This plaintiff alleges that an employer did not give him a permanent position because of his national origin, and that co-workers had created a hostile work environment in violation of Title VII. The Court of Appeals affirms the grant of summary judgment.
The case is Chansamone v. NRG Northeast Aff Service, a summary order decided on May 3. First, the failure to hire claim. Plaintiff says he was not hired because he is from Laos. The employer offers a neutral reason for that decision: it says that plaintiff was abrupt on the phone when he called to inquire about the status of his application. His resume also overstated his experience. Plaintiff cannot overcome these neutral reasons, and the failure to hire claim goes nowhere.
He also says his co-workers ridiculed his national origin. There is some meat to this claim. According to plaintiff, his co-workers were still fighting the Vietnam War. Someone called him "VC" (or Viet Cong) and said that "I used to kill people like [plaintiff]." Some other co-worker made reference to an "Asian gay lover" and that he would not be hired because of his race. The Second Circuit says these comments were "undoubtedly offensive." But they do not rise to the level of a hostile work environment under Title VII. The VC and death comments are not "extraordinarily severe" enough violate the civil rights laws, and the Court contrasts this case with those where a black employee is called a "nigger." The Second Circuit also says this case is unlike Whidbee v. Garzarelli Food Services, 223 F.3d 62 (2d Cir. 2000), where a lynching comment was only part of the stream of racially-offensive arguments.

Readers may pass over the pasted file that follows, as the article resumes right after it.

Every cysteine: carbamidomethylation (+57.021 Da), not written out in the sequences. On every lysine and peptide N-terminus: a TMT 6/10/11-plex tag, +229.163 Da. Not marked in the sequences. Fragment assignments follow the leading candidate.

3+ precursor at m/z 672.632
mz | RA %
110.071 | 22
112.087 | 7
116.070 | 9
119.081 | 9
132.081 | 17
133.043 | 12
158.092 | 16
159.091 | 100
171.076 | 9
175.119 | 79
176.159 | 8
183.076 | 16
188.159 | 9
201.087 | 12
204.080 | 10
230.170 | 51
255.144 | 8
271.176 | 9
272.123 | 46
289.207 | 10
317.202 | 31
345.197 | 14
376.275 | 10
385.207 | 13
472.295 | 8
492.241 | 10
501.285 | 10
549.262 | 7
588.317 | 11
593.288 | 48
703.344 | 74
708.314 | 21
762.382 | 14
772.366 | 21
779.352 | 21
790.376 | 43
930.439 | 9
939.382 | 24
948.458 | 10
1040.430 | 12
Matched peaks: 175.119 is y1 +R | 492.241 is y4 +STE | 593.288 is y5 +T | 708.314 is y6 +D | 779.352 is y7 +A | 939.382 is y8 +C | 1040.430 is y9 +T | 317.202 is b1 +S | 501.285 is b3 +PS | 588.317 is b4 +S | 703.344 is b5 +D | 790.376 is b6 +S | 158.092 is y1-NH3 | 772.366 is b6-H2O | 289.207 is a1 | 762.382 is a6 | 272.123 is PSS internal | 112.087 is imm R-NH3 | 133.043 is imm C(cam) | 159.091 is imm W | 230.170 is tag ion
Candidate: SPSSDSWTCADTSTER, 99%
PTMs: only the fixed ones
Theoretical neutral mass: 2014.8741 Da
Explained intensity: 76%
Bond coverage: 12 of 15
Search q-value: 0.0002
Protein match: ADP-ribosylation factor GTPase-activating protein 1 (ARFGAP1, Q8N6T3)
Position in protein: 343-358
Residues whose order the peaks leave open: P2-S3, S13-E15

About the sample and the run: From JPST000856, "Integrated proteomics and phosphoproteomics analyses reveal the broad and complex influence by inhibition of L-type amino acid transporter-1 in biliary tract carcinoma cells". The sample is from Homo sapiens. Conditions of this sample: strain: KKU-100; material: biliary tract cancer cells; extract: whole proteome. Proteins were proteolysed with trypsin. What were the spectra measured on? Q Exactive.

An interesting law review article could be written on the question of whether racial comments to a Laotian that reference the Vietnam War are comparable to racial comments that reference the lynching of American blacks. I am sure the plaintiff's lawyer in this case pushed that comparison in briefing this case. But that argument does not carry the day. The case is dismissed.